Celebrating the life of Loren "Whitie" Cecil Dowden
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Obituary for Loren "Whitie" Cecil Dowden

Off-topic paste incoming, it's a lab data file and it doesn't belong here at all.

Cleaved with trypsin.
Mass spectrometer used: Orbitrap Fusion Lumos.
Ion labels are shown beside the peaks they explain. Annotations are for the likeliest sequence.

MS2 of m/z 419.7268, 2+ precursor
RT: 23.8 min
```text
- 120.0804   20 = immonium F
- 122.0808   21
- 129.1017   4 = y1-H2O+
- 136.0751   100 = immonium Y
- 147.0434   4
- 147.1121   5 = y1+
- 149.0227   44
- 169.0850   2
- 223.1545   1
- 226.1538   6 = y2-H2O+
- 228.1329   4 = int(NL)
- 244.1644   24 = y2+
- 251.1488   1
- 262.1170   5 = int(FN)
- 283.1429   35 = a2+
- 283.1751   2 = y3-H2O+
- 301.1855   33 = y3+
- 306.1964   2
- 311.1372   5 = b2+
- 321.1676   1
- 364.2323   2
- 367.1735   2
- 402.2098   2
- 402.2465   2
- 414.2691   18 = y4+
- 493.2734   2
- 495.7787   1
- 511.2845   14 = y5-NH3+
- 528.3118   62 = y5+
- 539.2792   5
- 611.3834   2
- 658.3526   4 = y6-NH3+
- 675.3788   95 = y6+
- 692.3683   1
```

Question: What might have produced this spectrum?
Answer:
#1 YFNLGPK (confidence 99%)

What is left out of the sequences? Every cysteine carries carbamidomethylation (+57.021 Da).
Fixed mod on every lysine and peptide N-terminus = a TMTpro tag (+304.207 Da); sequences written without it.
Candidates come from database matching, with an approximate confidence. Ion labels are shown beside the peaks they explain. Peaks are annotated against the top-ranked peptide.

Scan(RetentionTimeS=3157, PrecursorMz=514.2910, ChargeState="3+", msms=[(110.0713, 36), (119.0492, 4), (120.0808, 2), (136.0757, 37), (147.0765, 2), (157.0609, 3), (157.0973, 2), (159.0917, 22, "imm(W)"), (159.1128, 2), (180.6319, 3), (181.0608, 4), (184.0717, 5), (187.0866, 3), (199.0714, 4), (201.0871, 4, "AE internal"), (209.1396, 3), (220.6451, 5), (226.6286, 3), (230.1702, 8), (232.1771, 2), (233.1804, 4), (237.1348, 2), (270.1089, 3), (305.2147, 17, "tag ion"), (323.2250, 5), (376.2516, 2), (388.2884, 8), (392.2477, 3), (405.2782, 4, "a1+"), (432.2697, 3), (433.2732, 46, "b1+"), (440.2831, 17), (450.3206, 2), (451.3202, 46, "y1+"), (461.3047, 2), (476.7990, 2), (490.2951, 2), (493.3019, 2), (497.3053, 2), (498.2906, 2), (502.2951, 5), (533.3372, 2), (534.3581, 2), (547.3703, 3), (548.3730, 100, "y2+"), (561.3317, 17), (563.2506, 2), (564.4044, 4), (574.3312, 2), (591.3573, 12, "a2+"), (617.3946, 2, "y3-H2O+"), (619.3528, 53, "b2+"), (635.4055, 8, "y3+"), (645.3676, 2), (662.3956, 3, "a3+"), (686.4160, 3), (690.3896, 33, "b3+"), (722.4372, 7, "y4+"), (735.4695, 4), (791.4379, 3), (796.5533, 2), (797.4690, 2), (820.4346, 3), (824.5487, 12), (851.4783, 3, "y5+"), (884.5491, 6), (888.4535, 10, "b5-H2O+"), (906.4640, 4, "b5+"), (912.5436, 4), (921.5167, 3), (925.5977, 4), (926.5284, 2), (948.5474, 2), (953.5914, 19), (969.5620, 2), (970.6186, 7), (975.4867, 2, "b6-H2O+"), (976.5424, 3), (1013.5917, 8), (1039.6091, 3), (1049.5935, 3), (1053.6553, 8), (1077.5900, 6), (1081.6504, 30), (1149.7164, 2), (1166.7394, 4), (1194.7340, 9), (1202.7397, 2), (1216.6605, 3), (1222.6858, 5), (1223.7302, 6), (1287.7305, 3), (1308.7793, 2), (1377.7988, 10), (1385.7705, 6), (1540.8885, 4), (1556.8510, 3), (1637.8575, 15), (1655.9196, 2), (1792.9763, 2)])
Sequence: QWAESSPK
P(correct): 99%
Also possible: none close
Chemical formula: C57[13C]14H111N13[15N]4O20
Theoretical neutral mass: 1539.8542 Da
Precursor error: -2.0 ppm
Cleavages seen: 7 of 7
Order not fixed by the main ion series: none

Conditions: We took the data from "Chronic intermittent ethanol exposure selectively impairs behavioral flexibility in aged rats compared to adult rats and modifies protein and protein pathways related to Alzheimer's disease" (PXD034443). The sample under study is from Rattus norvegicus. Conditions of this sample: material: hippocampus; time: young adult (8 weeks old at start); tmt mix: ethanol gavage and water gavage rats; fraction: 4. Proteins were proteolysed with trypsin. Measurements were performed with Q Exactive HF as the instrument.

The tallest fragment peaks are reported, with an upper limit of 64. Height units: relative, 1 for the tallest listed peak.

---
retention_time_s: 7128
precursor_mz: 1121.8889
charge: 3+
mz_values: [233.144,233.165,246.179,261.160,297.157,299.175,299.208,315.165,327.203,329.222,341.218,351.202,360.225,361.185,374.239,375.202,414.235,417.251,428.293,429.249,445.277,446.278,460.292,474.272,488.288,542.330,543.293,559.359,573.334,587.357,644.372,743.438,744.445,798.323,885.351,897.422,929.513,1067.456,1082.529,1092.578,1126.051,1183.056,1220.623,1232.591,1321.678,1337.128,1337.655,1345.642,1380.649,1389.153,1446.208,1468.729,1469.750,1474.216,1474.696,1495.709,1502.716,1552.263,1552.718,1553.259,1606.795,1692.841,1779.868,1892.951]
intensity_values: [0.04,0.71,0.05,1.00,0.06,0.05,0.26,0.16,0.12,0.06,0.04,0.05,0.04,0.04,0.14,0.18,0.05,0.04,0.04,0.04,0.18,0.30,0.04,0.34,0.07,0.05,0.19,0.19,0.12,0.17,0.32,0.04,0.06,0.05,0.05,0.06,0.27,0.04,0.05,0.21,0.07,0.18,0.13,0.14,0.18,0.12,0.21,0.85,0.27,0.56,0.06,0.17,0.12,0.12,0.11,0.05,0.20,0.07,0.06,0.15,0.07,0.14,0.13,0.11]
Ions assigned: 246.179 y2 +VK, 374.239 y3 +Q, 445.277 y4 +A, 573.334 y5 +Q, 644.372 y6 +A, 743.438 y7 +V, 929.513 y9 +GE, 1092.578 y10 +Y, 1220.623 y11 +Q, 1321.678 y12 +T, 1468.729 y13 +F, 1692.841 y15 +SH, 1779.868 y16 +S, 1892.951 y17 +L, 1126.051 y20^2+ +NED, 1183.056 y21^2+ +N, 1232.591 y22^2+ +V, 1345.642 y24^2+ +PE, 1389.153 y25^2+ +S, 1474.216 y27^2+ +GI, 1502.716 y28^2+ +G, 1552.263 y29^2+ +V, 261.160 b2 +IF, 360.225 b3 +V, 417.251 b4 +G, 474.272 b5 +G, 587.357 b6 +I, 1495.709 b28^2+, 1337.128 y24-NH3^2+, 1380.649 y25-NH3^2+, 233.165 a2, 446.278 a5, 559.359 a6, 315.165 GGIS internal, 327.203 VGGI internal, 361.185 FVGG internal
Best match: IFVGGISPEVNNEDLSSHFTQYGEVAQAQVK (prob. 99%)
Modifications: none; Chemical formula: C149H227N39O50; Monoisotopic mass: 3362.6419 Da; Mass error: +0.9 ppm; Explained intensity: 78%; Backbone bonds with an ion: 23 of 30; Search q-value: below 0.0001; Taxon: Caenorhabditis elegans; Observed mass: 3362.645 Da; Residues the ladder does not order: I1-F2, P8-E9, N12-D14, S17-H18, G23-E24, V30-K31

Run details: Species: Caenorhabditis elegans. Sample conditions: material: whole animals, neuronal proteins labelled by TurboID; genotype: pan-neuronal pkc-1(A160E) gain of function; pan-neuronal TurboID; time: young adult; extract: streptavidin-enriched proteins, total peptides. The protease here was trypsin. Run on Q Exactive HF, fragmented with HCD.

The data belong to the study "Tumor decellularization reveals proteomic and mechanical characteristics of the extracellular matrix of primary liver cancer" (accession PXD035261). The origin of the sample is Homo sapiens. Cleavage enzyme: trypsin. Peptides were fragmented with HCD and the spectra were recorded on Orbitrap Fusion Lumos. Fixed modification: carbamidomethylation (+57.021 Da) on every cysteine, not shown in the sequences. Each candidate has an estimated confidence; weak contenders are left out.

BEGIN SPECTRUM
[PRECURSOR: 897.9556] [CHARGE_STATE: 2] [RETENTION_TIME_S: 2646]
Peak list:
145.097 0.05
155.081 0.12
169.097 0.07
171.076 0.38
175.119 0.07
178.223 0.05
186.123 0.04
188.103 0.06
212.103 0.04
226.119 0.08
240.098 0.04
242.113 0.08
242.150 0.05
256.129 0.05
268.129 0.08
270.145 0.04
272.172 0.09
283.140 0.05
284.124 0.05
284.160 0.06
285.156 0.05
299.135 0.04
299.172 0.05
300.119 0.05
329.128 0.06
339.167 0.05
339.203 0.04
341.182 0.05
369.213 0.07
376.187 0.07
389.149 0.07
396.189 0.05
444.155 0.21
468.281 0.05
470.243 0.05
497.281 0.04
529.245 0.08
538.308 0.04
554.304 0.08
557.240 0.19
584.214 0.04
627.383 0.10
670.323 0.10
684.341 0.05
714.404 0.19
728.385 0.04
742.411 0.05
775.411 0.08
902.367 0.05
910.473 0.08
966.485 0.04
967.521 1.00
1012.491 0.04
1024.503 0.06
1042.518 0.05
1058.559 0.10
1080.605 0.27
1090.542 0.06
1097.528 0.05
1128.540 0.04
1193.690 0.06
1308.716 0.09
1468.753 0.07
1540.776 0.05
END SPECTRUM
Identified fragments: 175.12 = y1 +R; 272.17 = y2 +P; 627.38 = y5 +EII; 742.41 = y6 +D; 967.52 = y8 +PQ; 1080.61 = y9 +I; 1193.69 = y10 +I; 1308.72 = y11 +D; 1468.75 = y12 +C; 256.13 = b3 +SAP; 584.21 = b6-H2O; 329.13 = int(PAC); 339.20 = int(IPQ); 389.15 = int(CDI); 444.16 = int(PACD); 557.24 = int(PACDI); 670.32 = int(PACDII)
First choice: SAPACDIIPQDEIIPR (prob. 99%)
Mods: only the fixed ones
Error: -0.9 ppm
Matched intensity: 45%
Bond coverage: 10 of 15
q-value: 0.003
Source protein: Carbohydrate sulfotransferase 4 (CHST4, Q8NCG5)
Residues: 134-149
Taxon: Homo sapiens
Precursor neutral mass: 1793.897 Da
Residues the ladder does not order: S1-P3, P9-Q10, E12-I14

Long time Brookings resident Whitie Dowden died at his home in Ophir early Monday morning with his wife, Anita by his side. Born in Whiting, Iowa to Benjamin Franklin and Dora Tillie (Petersen) Dowden, his family lived in several states as his father sought work during the Depression. Years later, Whitie shared stories of his time in Panama while serving in the Army. Discharged from active service in 1953, he moved to Brookings in 1958 and married Alberta “Bert” Wallen, a mother with five children, in 1962. He worked for a newspaper in his youth and had once dreamed of writing for a newspaper, but was a logger most of his adult life. An expert climber, Whitie painted the orange and white, 296 ft. KURY Radio tower several times and Erickson Air and Crane hired him to attach cables from a transport helicopter to the tower allowing the massive structure’s move from Oceanview Drive in Harbor to Dawson Tract north of Brookings in 1972. In fact, Whitie wanted to ride the tower while it was airborne to avoid a second climb when the tower reached its destination and the cables needed to be detached. He was disappointed when liability issues prohibited this adventure. Always seen wearing a hickory work shirt and holding a toothpick between his lips, he was employed by General Telephone and Electric for a few years mid-career and was an active partner of Harbor Logging Supply, Inc. from 1977 through 1981. An avid outdoorsman until recent years, Whitie loved fishing at Lobster Creek and was especially proud of the 38 lb. salmon he landed there. He also looked forward to annual elk hunting trips with his grandson in the Monument area. Whitie was preceded in death by his parents; his wife, Bert; a brother, Ellis; his stepson, Willie Miller and a grandson, Payton Guisinger. His wife, Anita; a brother, Frank of Springfield; his nephew, Donald and niece, Alexandra of Brookings; eight stepchildren; twelve grandchildren and eighteen great-grandchildren survive him. At Whitie’s request, there will be no service, but his ashes will be scattered at various locations once significant to him by his daughters, Rhonda and Pam.